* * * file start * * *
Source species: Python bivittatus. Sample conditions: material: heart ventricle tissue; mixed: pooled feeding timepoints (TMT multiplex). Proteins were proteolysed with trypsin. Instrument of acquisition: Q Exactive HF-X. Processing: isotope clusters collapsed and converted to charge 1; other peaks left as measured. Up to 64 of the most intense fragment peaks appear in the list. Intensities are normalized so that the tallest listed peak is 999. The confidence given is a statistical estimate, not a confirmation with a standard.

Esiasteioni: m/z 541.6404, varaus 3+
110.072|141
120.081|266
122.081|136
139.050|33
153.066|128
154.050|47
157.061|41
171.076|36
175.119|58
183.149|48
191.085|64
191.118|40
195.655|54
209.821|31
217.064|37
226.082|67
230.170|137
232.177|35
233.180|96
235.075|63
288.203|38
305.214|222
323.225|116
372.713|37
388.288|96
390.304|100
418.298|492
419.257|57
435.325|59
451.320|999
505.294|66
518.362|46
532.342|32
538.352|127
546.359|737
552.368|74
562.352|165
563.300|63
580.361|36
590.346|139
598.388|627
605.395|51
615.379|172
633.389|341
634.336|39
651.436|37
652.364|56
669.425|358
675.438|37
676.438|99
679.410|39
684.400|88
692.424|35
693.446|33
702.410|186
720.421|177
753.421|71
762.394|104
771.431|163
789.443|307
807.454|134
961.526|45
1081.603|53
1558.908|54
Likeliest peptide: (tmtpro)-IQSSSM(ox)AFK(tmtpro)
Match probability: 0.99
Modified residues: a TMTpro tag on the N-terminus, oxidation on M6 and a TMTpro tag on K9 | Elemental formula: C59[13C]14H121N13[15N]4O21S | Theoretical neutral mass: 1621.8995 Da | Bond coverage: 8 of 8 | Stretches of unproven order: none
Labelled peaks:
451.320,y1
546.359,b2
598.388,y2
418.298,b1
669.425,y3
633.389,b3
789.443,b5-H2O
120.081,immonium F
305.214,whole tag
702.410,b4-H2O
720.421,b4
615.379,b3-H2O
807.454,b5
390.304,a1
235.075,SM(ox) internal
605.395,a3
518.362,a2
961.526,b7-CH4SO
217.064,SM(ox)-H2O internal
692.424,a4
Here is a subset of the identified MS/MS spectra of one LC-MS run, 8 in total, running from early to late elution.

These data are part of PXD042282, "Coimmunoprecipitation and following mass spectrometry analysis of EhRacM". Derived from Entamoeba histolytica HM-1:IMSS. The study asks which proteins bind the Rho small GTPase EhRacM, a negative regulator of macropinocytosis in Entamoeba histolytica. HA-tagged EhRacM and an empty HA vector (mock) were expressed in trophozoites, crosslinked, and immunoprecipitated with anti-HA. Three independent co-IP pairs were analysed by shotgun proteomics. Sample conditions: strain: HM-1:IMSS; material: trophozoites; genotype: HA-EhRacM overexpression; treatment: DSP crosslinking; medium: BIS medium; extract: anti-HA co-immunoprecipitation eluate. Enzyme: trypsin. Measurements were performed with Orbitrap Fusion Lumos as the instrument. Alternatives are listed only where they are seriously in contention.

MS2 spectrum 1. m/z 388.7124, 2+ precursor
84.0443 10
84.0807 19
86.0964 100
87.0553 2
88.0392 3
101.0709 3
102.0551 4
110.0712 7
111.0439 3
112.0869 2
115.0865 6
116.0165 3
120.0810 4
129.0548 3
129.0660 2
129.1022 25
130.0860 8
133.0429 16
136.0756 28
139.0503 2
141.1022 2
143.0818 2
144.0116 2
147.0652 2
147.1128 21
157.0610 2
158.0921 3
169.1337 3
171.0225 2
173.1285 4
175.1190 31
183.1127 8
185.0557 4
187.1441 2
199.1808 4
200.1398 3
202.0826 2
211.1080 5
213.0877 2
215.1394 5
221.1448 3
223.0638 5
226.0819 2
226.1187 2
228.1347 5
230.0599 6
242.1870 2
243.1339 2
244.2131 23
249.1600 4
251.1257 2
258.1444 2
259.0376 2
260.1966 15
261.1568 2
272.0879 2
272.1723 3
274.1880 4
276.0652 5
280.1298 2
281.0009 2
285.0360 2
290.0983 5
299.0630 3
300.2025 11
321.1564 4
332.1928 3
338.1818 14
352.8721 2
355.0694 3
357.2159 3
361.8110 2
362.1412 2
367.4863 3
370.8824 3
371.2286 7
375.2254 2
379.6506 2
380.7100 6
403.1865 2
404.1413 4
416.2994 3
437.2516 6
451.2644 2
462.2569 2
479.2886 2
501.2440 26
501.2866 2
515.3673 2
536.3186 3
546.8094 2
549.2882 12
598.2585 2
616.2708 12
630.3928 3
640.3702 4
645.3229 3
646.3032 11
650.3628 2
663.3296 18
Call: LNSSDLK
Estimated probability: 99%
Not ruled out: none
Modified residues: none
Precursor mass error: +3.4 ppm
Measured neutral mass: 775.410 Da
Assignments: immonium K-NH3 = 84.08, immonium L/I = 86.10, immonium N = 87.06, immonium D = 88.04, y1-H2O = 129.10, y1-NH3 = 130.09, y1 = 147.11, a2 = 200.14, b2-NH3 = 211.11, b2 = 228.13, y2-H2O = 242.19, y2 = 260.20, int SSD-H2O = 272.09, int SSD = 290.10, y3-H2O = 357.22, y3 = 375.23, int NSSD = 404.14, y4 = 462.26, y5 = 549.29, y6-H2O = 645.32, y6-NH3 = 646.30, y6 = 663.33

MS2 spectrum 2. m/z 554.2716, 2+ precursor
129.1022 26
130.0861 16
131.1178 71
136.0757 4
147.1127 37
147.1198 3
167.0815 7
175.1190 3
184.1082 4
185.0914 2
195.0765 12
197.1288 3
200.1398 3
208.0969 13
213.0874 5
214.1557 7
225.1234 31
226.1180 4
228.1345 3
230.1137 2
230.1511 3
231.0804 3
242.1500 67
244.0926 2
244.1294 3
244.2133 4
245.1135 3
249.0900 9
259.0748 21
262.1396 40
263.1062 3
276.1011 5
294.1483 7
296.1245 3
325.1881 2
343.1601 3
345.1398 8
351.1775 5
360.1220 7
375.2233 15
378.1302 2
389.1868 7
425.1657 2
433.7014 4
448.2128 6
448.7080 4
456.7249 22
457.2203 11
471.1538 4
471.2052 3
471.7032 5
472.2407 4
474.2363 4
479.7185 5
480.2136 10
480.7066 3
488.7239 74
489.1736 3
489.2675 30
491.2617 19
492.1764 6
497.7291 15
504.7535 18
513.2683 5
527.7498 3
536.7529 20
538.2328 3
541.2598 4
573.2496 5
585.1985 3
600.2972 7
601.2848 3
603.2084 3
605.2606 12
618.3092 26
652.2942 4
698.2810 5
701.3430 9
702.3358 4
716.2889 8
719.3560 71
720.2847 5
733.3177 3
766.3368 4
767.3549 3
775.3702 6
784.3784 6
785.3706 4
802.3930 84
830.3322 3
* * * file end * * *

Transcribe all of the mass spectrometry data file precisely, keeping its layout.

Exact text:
Source species: Python bivittatus. Sample conditions: material: heart ventricle tissue; mixed: pooled feeding timepoints (TMT multiplex). Proteins were proteolysed with trypsin. Instrument of acquisition: Q Exactive HF-X. Processing: isotope clusters collapsed and converted to charge 1; other peaks left as measured. Up to 64 of the most intense fragment peaks appear in the list. Intensities are normalized so that the tallest listed peak is 999. The confidence given is a statistical estimate, not a confirmation with a standard.

Esiasteioni: m/z 541.6404, varaus 3+
110.072|141
120.081|266
122.081|136
139.050|33
153.066|128
154.050|47
157.061|41
171.076|36
175.119|58
183.149|48
191.085|64
191.118|40
195.655|54
209.821|31
217.064|37
226.082|67
230.170|137
232.177|35
233.180|96
235.075|63
288.203|38
305.214|222
323.225|116
372.713|37
388.288|96
390.304|100
418.298|492
419.257|57
435.325|59
451.320|999
505.294|66
518.362|46
532.342|32
538.352|127
546.359|737
552.368|74
562.352|165
563.300|63
580.361|36
590.346|139
598.388|627
605.395|51
615.379|172
633.389|341
634.336|39
651.436|37
652.364|56
669.425|358
675.438|37
676.438|99
679.410|39
684.400|88
692.424|35
693.446|33
702.410|186
720.421|177
753.421|71
762.394|104
771.431|163
789.443|307
807.454|134
961.526|45
1081.603|53
1558.908|54
Likeliest peptide: (tmtpro)-IQSSSM(ox)AFK(tmtpro)
Match probability: 0.99
Modified residues: a TMTpro tag on the N-terminus, oxidation on M6 and a TMTpro tag on K9 | Elemental formula: C59[13C]14H121N13[15N]4O21S | Theoretical neutral mass: 1621.8995 Da | Bond coverage: 8 of 8 | Stretches of unproven order: none
Labelled peaks:
451.320,y1
546.359,b2
598.388,y2
418.298,b1
669.425,y3
633.389,b3
789.443,b5-H2O
120.081,immonium F
305.214,whole tag
702.410,b4-H2O
720.421,b4
615.379,b3-H2O
807.454,b5
390.304,a1
235.075,SM(ox) internal
605.395,a3
518.362,a2
961.526,b7-CH4SO
217.064,SM(ox)-H2O internal
692.424,a4
Here is a subset of the identified MS/MS spectra of one LC-MS run, 8 in total, running from early to late elution.

These data are part of PXD042282, "Coimmunoprecipitation and following mass spectrometry analysis of EhRacM". Derived from Entamoeba histolytica HM-1:IMSS. The study asks which proteins bind the Rho small GTPase EhRacM, a negative regulator of macropinocytosis in Entamoeba histolytica. HA-tagged EhRacM and an empty HA vector (mock) were expressed in trophozoites, crosslinked, and immunoprecipitated with anti-HA. Three independent co-IP pairs were analysed by shotgun proteomics. Sample conditions: strain: HM-1:IMSS; material: trophozoites; genotype: HA-EhRacM overexpression; treatment: DSP crosslinking; medium: BIS medium; extract: anti-HA co-immunoprecipitation eluate. Enzyme: trypsin. Measurements were performed with Orbitrap Fusion Lumos as the instrument. Alternatives are listed only where they are seriously in contention.

MS2 spectrum 1. m/z 388.7124, 2+ precursor
84.0443 10
84.0807 19
86.0964 100
87.0553 2
88.0392 3
101.0709 3
102.0551 4
110.0712 7
111.0439 3
112.0869 2
115.0865 6
116.0165 3
120.0810 4
129.0548 3
129.0660 2
129.1022 25
130.0860 8
133.0429 16
136.0756 28
139.0503 2
141.1022 2
143.0818 2
144.0116 2
147.0652 2
147.1128 21
157.0610 2
158.0921 3
169.1337 3
171.0225 2
173.1285 4
175.1190 31
183.1127 8
185.0557 4
187.1441 2
199.1808 4
200.1398 3
202.0826 2
211.1080 5
213.0877 2
215.1394 5
221.1448 3
223.0638 5
226.0819 2
226.1187 2
228.1347 5
230.0599 6
242.1870 2
243.1339 2
244.2131 23
249.1600 4
251.1257 2
258.1444 2
259.0376 2
260.1966 15
261.1568 2
272.0879 2
272.1723 3
274.1880 4
276.0652 5
280.1298 2
281.0009 2
285.0360 2
290.0983 5
299.0630 3
300.2025 11
321.1564 4
332.1928 3
338.1818 14
352.8721 2
355.0694 3
357.2159 3
361.8110 2
362.1412 2
367.4863 3
370.8824 3
371.2286 7
375.2254 2
379.6506 2
380.7100 6
403.1865 2
404.1413 4
416.2994 3
437.2516 6
451.2644 2
462.2569 2
479.2886 2
501.2440 26
501.2866 2
515.3673 2
536.3186 3
546.8094 2
549.2882 12
598.2585 2
616.2708 12
630.3928 3
640.3702 4
645.3229 3
646.3032 11
650.3628 2
663.3296 18
Call: LNSSDLK
Estimated probability: 99%
Not ruled out: none
Modified residues: none
Precursor mass error: +3.4 ppm
Measured neutral mass: 775.410 Da
Assignments: immonium K-NH3 = 84.08, immonium L/I = 86.10, immonium N = 87.06, immonium D = 88.04, y1-H2O = 129.10, y1-NH3 = 130.09, y1 = 147.11, a2 = 200.14, b2-NH3 = 211.11, b2 = 228.13, y2-H2O = 242.19, y2 = 260.20, int SSD-H2O = 272.09, int SSD = 290.10, y3-H2O = 357.22, y3 = 375.23, int NSSD = 404.14, y4 = 462.26, y5 = 549.29, y6-H2O = 645.32, y6-NH3 = 646.30, y6 = 663.33

MS2 spectrum 2. m/z 554.2716, 2+ precursor
129.1022 26
130.0861 16
131.1178 71
136.0757 4
147.1127 37
147.1198 3
167.0815 7
175.1190 3
184.1082 4
185.0914 2
195.0765 12
197.1288 3
200.1398 3
208.0969 13
213.0874 5
214.1557 7
225.1234 31
226.1180 4
228.1345 3
230.1137 2
230.1511 3
231.0804 3
242.1500 67
244.0926 2
244.1294 3
244.2133 4
245.1135 3
249.0900 9
259.0748 21
262.1396 40
263.1062 3
276.1011 5
294.1483 7
296.1245 3
325.1881 2
343.1601 3
345.1398 8
351.1775 5
360.1220 7
375.2233 15
378.1302 2
389.1868 7
425.1657 2
433.7014 4
448.2128 6
448.7080 4
456.7249 22
457.2203 11
471.1538 4
471.2052 3
471.7032 5
472.2407 4
474.2363 4
479.7185 5
480.2136 10
480.7066 3
488.7239 74
489.1736 3
489.2675 30
491.2617 19
492.1764 6
497.7291 15
504.7535 18
513.2683 5
527.7498 3
536.7529 20
538.2328 3
541.2598 4
573.2496 5
585.1985 3
600.2972 7
601.2848 3
603.2084 3
605.2606 12
618.3092 26
652.2942 4
698.2810 5
701.3430 9
702.3358 4
716.2889 8
719.3560 71
720.2847 5
733.3177 3
766.3368 4
767.3549 3
775.3702 6
784.3784 6
785.3706 4
802.3930 84
830.3322 3